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Developing research capacity in mental health In South Asia

Shehan Williams

Head, Department of Psychiatry, Faculty of Medicine, University of Kelaniya, Sri Lanka

The call for scaling up of mental health services in South Asia where more than a fifth of humanity live has never been stronger (Isaac, 2011). Providing mental health for all, is a lofty ideal. The reality though may be in bridging the treatment gap for common mental disorders and major mental and neuro-psychiatric disorders that impose a huge burden on society (Thirunavukarasu and A Shyam Sundar, 2011).

From a research standpoint, bridging the treatment gap is also integrally linked to bridging the evidence gap. Research is essential to generate the evidence that can be applied to practice. Most studies are done in high-income countries, and the finding are not directly relevant to our populations that have vastly different ethnographic, demographic and socio-cultural variables.

Thus there is a growing requirement for a cadre of researchers to monitor trends, to assess the health burden and develop novel cost-effective, sustainable and equitable models of care in the region.

Shortfall in Research

The global mapping study conducted by the WHO and Global Forum for Health Research (2007) found that capacity for mental health research in the majority of low and middle income countries (LMIC) is minimal. A quarter of LMIC countries have no mental health researchers at all, and a further quarter of LMIC have five or fewer researchers in total.

Research output from LMIC has suffered as a result: an analysis of research output between 1992 and 2001 indicates that many low-income countries published almost no research papers at all and that fewer than 4% of all health-related publications involve mental health (Saxena et al., 2006). These facts and figures may also be influenced by the paucity of research in psychiatry from LMIC in high impact indexed journals (Patel and Kim, 2007, Patel and Sumathipala, 2001). The enormous inequalities in global health research are shown by this under-representation of publications and authors from developing countries in high impact medical journals (Sumathipala et al., 2004). When the research is published in LMIC based journals, the 5/95 gap in the indexation of journals from LMIC prevents wider dissemination and access to research and opinion form these regions (Mari et al., 2010).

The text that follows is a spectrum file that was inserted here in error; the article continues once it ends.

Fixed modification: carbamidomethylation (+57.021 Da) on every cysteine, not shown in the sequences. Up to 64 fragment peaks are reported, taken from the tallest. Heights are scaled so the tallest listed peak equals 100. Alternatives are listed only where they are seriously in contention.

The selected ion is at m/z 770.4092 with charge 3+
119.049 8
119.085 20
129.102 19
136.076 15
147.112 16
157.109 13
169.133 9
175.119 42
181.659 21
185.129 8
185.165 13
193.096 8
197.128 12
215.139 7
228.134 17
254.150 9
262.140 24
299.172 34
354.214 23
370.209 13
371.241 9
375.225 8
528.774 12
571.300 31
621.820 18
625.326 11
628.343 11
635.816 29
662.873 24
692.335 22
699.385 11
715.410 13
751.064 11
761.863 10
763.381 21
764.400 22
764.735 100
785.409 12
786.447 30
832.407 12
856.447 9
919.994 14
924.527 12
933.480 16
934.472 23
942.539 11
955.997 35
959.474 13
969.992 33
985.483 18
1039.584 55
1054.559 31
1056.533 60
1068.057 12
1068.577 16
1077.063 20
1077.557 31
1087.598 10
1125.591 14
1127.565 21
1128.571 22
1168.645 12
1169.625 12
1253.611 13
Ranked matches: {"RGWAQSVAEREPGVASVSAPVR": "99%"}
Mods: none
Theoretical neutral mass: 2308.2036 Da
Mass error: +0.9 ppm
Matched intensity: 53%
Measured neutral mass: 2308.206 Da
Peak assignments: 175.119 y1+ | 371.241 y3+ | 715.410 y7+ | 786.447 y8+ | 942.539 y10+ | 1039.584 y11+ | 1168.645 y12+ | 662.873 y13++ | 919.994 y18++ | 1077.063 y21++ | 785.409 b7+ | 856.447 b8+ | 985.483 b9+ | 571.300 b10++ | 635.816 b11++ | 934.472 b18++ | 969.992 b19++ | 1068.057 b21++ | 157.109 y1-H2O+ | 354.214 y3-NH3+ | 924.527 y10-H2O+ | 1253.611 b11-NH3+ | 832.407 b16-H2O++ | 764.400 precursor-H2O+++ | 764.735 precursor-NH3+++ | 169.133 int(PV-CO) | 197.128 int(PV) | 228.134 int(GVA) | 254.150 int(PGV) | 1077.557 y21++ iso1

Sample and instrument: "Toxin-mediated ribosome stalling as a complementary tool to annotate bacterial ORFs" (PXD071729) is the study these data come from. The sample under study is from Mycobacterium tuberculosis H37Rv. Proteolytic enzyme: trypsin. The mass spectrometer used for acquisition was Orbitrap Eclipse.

Priorities and Resources

The 10/90 report on health research (2000) argues that less than 10% of the world’s research resources are earmarked for 90% of the health problems (Global Forum for Health Research, 2000). Funding for research in LMIC is poor. The research agenda is low within the government health sector where competing service needs take priority (Razzouk et al., 2010). Studies are donor-driven and cater to the needs of external donor agencies thus rarely addressing national needs. Most studies (80%) in low and middle income countries are on epidemiology, social, psychological and clinical aspects (Sharan et al., 2009). Up to 87% of all trials of mental health interventions are carried out in high income countries, only 1% in low income countries.